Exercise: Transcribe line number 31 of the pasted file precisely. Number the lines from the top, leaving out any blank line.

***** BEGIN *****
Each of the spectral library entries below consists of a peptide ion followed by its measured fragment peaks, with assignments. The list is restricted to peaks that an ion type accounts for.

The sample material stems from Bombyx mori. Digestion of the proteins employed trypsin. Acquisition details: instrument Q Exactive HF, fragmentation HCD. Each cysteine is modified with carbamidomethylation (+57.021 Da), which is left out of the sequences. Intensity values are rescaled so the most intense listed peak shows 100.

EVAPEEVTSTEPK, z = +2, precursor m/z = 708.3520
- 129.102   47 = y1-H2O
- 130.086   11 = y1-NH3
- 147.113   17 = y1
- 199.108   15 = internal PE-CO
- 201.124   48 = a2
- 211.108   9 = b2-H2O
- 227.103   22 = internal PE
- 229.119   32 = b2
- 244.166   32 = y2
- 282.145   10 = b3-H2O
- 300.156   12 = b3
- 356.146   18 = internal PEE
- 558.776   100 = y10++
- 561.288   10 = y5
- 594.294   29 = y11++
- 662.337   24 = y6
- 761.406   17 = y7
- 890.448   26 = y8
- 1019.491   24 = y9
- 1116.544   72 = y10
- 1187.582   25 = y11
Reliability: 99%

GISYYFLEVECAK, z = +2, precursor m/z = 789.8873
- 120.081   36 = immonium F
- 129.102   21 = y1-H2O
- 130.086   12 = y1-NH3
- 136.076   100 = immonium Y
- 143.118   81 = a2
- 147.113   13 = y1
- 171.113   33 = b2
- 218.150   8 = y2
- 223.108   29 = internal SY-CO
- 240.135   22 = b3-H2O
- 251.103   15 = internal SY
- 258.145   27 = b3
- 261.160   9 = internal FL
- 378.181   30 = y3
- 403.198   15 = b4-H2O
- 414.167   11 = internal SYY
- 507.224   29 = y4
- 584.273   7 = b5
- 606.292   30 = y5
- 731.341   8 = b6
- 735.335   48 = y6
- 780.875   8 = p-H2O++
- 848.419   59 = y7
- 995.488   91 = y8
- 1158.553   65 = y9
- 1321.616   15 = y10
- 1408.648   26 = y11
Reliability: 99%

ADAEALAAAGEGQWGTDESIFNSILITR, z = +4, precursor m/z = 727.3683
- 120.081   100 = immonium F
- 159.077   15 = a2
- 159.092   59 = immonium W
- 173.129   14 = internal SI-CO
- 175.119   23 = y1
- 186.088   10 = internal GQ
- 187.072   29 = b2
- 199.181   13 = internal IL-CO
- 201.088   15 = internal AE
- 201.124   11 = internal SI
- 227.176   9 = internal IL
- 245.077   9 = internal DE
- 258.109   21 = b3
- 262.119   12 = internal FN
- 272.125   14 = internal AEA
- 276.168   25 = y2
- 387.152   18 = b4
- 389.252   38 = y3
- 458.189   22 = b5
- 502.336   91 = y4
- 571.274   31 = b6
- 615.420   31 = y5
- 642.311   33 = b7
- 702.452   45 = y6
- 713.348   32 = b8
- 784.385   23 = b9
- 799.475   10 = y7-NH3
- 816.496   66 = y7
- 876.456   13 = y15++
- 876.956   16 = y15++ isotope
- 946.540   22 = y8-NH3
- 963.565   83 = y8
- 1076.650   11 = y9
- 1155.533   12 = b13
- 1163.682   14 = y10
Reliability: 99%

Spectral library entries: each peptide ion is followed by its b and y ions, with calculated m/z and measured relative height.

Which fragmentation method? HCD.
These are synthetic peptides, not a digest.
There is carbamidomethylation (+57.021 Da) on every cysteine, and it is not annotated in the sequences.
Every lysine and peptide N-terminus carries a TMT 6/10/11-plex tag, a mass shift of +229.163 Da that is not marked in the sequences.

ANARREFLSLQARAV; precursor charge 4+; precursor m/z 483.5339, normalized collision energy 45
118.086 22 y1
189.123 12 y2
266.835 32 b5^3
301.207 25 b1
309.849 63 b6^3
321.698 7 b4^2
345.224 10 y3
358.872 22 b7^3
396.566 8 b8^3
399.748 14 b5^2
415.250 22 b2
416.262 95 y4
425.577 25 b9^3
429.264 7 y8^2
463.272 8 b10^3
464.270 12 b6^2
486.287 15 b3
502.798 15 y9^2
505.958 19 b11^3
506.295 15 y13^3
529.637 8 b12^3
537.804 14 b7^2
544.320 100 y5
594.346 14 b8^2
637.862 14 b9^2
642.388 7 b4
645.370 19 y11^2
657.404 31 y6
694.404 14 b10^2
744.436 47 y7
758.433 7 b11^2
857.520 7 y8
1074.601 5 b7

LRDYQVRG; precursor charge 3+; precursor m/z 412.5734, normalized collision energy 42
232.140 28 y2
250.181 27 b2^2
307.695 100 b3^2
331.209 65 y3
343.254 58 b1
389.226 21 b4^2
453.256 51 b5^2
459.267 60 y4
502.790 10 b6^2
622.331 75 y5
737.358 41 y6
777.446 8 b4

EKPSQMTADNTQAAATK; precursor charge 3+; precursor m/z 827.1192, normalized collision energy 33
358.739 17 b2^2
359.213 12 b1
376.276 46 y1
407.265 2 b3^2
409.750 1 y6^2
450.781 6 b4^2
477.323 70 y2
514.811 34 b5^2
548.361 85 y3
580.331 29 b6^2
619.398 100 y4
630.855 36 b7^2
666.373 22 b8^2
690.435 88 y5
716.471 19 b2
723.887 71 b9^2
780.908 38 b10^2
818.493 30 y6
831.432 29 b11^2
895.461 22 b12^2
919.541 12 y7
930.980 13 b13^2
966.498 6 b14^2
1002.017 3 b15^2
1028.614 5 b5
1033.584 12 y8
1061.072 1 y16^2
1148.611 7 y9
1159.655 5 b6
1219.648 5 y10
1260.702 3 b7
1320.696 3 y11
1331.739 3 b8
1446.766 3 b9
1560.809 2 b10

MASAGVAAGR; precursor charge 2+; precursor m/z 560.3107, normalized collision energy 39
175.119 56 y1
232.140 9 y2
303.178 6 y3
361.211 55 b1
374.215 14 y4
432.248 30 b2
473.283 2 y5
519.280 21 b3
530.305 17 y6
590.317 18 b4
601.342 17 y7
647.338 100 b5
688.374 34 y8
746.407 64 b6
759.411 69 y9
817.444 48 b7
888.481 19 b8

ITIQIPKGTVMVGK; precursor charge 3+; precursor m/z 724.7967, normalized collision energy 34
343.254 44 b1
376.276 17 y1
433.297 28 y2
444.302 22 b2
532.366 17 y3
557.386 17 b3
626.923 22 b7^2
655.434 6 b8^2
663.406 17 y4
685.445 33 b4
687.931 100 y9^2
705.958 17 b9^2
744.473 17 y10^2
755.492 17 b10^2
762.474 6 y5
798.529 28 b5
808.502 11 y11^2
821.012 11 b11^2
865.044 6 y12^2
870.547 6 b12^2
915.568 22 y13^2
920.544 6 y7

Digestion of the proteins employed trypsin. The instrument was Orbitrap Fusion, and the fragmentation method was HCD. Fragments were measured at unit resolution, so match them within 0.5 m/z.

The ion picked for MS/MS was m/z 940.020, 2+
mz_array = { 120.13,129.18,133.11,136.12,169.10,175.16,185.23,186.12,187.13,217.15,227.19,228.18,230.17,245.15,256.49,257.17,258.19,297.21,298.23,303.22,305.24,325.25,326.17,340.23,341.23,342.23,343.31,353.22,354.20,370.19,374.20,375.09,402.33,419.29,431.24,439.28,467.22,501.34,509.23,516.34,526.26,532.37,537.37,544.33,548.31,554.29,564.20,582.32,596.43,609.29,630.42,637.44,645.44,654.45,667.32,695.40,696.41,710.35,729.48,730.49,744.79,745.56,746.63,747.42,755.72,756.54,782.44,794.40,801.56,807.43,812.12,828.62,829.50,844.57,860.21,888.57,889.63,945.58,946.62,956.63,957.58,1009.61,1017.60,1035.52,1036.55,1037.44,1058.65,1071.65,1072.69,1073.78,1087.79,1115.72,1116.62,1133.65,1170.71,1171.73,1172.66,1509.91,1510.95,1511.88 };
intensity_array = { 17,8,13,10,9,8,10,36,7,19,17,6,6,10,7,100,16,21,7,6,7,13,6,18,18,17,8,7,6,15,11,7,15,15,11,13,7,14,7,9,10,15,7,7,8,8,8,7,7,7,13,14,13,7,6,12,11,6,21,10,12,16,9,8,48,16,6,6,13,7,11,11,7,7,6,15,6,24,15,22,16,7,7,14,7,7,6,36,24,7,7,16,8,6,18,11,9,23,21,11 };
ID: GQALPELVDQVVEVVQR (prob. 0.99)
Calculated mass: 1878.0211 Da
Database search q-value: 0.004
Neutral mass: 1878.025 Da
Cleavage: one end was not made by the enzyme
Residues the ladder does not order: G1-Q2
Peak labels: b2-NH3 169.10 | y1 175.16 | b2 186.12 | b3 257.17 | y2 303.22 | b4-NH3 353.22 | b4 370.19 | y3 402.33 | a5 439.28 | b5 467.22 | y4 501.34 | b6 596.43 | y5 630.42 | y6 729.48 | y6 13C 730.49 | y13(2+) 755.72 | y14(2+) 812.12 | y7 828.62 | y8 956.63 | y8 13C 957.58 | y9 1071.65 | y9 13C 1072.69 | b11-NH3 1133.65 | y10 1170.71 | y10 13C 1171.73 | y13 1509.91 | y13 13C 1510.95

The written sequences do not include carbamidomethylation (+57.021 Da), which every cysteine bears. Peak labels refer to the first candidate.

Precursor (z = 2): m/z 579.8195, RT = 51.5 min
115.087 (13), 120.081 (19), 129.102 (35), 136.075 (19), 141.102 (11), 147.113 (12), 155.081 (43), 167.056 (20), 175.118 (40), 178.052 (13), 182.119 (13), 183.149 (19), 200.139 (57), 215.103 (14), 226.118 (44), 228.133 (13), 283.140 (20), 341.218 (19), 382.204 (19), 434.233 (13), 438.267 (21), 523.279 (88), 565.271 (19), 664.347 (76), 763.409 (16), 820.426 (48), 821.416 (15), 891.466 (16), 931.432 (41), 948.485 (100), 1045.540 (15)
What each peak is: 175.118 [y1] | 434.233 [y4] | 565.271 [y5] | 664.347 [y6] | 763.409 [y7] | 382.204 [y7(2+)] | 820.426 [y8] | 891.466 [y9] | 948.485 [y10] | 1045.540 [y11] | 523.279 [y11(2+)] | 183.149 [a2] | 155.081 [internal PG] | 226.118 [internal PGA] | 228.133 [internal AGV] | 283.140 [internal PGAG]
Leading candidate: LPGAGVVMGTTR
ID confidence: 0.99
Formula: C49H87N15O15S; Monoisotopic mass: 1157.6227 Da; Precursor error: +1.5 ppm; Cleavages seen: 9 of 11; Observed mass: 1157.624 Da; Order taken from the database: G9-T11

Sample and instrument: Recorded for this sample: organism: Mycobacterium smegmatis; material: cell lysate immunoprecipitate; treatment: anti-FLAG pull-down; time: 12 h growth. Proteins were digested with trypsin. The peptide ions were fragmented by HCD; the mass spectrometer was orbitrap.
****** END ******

- 143.118   81 = a2